First off, the venue was great. This is Will's picture (hope he doesn't mind), I'll post my own next time. As you can see, we were under a canopy, with a series of french doors at the side. All that natural light really made a difference.
What follows is largely a report, I'll try and keep myself out of it. I'll post some thoughts on the themes later, but for now one strong opinion is that it was very well organised, ran on schedule and the attendees really helped to make it as much as the speakers.
By the way, I'm embarrassed to note that I was sat next to Faris for an hour and didn't even realise until he got up to speak.
I was annoyed to be late, blame GNER, but I caught the end of Timo Veikkola (Nokia) talking about how shifts in society shape design. Interesting stuff on how culturally we're in a pretty optimistic mood - we're worried about the environment and the Middle East, but we think that things will be OK and we're beginning to act. Doing things for yourself and self expression is becoming important. In answering the questions at the end, he talked about '3rd' life. The idea that we'll be combining virtual and physical worlds. I wish I'd caught more - it seemed useful for anyone who works on multi national brands (that's not me though).
Next up was Regine Debatty (we make money, not art). She blogs about the intersection of art and technology - so as a science geek I'm bound to like this. And I do.
She starts with biotechnology. We've always manipulated the body - from corsets to prosthetic limbs, but we're moving to a stage where we can manipulate life how we want. But will this make life perfect?
She talks about the 'Victimless leather jacket' - basically a tiny jacket grown from mice cells. Strangely people who see it are disgusted at the thought of wearing one - more than the skin of a dead animal. This says a lot about what we're ready for and what we're not.
There is the probability that stem cells will allow us to grow bits of bodies on ourselves to then sell to other people. Funny to think about class, how rich people will have their bodies grown by the poor.
Then there's disembodied cuisine - a piece of art where the took live frog cells and grew them into tiny steaks. They served them, they tasted awful, and people reacted strongly against the idea of it too. But in France, in the 70's, they said they'd never buy pre-packed meat......
One final thing was the possibility of creating superhumans. This has profound implications for equality. On one hand we have the idea of the 'natural' humans who sired them being inferior, but on the other we have all humans being equally perfect. Is this good?
I really liked her approach. She argued that what's happening in the labs is mysterious and when we know about it, it's too late (who has the most imagination by the way, scientists or artists?). She was showing how art can expose and discuss this.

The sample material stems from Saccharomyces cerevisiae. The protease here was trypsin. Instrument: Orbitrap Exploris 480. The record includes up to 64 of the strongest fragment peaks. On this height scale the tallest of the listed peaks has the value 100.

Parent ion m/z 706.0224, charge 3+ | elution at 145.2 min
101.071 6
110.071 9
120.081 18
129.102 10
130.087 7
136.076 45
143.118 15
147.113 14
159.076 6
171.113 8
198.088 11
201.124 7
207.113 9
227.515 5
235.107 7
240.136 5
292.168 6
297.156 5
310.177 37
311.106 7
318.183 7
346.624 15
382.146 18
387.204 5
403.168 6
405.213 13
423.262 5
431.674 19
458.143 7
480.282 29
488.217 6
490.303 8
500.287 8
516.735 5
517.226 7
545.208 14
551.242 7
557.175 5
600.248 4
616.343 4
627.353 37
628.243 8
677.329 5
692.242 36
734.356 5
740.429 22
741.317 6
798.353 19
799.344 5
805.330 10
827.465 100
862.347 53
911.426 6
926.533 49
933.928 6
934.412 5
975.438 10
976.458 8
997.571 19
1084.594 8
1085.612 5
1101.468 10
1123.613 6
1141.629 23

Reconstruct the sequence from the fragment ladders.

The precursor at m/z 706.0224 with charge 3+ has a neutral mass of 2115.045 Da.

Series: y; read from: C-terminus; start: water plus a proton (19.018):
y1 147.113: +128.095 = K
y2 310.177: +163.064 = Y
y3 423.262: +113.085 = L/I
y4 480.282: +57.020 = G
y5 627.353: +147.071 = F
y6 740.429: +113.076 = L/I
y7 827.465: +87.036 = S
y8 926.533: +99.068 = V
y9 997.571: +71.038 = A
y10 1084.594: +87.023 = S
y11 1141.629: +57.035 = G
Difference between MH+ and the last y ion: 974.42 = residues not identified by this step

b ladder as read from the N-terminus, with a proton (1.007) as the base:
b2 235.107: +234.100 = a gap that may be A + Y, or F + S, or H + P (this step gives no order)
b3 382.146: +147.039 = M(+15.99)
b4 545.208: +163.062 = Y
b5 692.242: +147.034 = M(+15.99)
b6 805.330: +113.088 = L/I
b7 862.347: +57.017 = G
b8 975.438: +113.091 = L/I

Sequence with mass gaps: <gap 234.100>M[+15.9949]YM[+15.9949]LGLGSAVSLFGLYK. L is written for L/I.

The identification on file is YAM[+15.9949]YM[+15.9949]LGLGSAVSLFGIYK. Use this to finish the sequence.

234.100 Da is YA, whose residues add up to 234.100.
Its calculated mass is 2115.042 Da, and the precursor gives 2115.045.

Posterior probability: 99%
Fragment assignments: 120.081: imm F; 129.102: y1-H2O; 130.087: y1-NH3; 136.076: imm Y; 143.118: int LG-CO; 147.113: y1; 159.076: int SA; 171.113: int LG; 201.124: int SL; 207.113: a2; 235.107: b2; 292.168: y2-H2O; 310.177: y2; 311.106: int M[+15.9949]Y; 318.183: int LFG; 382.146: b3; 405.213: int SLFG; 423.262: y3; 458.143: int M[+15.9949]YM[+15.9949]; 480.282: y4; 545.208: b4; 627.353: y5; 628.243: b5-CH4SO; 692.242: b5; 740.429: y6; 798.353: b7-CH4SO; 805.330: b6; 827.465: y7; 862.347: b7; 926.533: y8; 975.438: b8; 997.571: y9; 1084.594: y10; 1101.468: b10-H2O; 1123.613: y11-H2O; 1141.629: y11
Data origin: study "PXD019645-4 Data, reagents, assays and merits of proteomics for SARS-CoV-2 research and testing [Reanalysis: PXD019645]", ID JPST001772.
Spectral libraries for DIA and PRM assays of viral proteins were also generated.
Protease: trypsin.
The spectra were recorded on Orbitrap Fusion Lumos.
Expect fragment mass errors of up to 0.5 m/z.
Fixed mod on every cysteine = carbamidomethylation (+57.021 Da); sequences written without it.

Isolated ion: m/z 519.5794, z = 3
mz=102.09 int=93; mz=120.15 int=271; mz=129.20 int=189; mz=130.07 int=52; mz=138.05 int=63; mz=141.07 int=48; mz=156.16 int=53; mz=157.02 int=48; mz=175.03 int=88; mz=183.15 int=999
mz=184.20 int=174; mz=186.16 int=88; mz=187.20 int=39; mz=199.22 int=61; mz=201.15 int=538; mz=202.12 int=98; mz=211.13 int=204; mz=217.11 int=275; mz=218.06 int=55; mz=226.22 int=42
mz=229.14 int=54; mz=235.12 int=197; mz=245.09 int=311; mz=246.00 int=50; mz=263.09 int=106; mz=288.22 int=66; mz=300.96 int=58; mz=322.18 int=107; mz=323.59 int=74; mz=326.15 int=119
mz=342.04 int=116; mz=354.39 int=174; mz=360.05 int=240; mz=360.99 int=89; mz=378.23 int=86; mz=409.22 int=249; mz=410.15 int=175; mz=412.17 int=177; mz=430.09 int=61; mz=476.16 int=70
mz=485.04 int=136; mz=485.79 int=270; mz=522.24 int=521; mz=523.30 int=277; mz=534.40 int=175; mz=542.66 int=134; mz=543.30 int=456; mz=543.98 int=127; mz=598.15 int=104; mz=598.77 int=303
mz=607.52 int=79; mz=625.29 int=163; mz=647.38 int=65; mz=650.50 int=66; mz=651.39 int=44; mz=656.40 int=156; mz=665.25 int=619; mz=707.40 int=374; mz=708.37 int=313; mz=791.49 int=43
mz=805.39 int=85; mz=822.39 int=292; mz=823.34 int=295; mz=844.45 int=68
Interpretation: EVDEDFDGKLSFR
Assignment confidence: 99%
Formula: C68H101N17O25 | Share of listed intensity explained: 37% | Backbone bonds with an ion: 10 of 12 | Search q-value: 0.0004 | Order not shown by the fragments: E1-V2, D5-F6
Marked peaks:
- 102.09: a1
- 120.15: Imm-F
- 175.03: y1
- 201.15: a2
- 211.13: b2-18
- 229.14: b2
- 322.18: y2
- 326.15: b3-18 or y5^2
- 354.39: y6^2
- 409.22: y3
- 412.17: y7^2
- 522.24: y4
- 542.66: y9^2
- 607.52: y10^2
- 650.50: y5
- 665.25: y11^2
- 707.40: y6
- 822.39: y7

I'll have to apologise now for not noting who said what:
Public opinion will be forcing aviation to revise it's approach - aviation is becoming the new 4x4.
It's going mainstream. It's about money, not philanthropy. Business cannot escape it's impact - while we decide what to buy, they decide what the choice is in the first place.
Maybe the opportunity is at the front end - how to help people alter behavior. It's people NEEDING to be at a meeting at the other end of the world that's more the issue that how they get there. How can we address this?
A good point about CSR departments not able to communicate well - and the need for them to work with marketing more.
Are we talking about 'marketing green' or are we talking about sustainable business practice? We need to square selling with sustainability. The way to add value will be letting people look behind a product, at how it was made. That's what will add value.
Good point that we're right at the start of this, like doing websites in 1995. We need to work out what we're doing - but at least we're starting. We made it up as we went along with new media - will this be the same?
A lot of what we need to do is take the pain out of green behavior for people. How can we collaborate with them? Like helping Americans to see that big isn't better? Or car companies sponsoring car sharing, or sharing school runs.
Consumers will give their time and attention in return for wellbeing and purpose. We're not happier having more 'things' anyway, purpose can help instead.
As for agencies, it was suggested that we need a new department, just like when new media took off. We need to avoid thinking of it as special interest, but increasingly the cultural norm. And don't think you're an expert, no one is yet.
So there was a lot to think about. I didn't expect any answers - it's too early. And I didn't get any.
I'll stop there for a bit. I think I'll do this in three chunks. I promise to finish this week.